Monthly Archives: December 2012

I Love This Story

I am looking forward to tomorrow morning. I teach the  5th grade class at the Hebrew Day School in Ann Arbor for one hour each Friday morning and tomorrow I plan to teach one of my favorite stories from Jewish tradition.

The class is in Mishna and we’ve been talking about the Jewish calendar over the past few weeks and studying the sections of the Mishna in Masechet Rosh Hodesh which deal with the sighting of the New Moon marking the beginning of the new month. The Mishna discusses in detail the process by which witnesses would come to Jerusalem to testify that they had seen the new moon. If the testimony was accepted, the new month was declared.

The Mishna goes on to tell this wonderful story:

Rabban Gamliel, the head of the Rabbinic court, was approached by two witnesses who claimed they saw the new moon at one point but then subsequently did not see it. Rabban Gamliel, who was apparently somewhat lenient in his acceptance of testimony accepted their statement as proof that the New Moon had arrived. Rabbi Dosa ben Herkanas scoffed at this and rejected their testimony and Rabbi Yehoshua, a prominent Rabbi, agreed with his hesitation.

There now was a serious problem among the Jewish people. There could be only one calendar if the people were to be united. So, Rabban Gamliel needed to put a stop to this disagreement. So,  he ordered Rabbi Yehoshua to come to him on the day that Rabbi Yehoshua thought was Yom Kippur carrying his walking stick and money with him (I always add in teaching this story to kids that he probably told him to eat an apple as well), all things which are forbidden on Yom Kippur in order to prove that Rabban Gamliel’s calendar was correct.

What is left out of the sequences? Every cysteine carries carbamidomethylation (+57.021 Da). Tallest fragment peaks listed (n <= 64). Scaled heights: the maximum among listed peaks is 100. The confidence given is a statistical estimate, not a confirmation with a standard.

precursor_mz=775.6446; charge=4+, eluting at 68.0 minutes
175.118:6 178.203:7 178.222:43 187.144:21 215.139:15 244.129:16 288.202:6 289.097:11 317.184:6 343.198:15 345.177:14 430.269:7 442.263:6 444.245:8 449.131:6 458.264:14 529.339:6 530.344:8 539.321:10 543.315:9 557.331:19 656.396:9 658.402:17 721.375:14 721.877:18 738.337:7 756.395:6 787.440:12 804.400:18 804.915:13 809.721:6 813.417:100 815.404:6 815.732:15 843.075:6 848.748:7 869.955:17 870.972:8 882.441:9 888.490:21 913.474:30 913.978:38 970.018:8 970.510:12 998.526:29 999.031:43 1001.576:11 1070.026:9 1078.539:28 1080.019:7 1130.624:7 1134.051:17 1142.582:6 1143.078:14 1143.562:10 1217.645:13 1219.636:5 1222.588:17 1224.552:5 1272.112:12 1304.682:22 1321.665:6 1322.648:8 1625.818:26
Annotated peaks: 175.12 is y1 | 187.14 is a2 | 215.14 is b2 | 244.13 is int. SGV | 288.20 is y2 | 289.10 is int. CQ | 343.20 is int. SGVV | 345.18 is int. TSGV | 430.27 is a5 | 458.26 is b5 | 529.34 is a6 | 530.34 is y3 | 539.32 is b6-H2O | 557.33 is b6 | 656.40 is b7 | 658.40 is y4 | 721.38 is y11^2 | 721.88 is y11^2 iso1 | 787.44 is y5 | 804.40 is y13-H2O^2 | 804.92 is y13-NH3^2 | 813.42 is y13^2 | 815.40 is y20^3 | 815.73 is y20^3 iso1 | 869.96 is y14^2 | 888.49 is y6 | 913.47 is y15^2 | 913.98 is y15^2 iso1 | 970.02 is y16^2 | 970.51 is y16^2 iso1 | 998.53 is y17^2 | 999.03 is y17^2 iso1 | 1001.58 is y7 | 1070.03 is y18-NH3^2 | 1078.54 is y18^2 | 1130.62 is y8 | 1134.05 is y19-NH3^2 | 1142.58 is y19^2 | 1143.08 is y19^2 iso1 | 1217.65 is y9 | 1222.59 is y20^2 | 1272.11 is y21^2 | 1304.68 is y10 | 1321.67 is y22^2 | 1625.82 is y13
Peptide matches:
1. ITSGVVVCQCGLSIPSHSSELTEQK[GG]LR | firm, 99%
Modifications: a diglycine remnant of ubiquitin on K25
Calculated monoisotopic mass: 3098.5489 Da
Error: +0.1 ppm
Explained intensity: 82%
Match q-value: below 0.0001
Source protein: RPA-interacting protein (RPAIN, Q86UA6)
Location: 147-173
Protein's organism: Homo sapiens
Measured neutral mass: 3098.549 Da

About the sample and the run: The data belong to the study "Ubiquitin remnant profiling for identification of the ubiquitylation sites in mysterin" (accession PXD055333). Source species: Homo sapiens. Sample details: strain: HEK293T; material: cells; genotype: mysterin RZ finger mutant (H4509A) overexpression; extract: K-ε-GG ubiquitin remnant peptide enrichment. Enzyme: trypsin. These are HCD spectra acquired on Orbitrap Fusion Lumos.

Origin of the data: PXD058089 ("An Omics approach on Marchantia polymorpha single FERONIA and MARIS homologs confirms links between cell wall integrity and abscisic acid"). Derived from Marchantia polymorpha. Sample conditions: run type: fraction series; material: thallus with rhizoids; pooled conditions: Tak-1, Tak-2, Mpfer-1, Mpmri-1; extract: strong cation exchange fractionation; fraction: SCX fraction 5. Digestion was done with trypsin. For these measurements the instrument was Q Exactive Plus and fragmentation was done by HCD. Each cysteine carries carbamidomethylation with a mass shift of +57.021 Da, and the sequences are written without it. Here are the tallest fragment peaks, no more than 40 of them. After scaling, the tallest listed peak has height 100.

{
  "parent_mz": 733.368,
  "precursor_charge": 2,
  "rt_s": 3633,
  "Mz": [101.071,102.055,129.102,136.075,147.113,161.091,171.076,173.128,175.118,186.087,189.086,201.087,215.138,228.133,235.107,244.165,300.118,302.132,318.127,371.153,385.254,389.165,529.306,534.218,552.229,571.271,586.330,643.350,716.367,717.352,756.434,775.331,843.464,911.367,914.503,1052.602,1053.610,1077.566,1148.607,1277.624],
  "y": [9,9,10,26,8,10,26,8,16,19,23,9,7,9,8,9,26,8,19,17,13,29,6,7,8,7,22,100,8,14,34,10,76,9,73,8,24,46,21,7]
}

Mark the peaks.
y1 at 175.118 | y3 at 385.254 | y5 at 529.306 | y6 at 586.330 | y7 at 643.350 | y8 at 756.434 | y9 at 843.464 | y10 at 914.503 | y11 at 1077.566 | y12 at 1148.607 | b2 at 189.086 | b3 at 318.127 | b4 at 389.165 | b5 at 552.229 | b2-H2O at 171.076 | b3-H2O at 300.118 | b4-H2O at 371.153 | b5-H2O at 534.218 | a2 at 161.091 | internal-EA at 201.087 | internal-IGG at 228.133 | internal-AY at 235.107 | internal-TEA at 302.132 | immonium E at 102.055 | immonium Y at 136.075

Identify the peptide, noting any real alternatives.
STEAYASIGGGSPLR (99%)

Rabbi Yehoshua is stuck in a bad situation. He seeks the advice of other Rabbis and Rabbi Akiva says to him that he must accept Rabban Gamliel’s decision or else we would always question the decisions made by any Rabbinic Court.

So, Rabbi Yehoshua, reluctantly perhaps, gives in and goes to Rabban Gamliel with his walking stick and money in his hand on the day that Yom Kippur would have fallen if his calendar was accepted.

And, here is the beautiful part of the story.

As he comes to him, Rabban Gamliel stands up,  kisses Rabbi Yehoshua and says to him: Bo bishalom, come in peace, my teacher and my student. My teacher in wisdom and my student in that you accepted my words.

Once he had made his decision it was impossible for Rabban Gamliel to admit he was wrong. Perhaps he learned to make better decisions in the future. But, at this moment, he had to go along with what he had begun. Rabbi Yehoshua got very good advice from Rabbi Akiva: avoid the confrontation, accept the decision.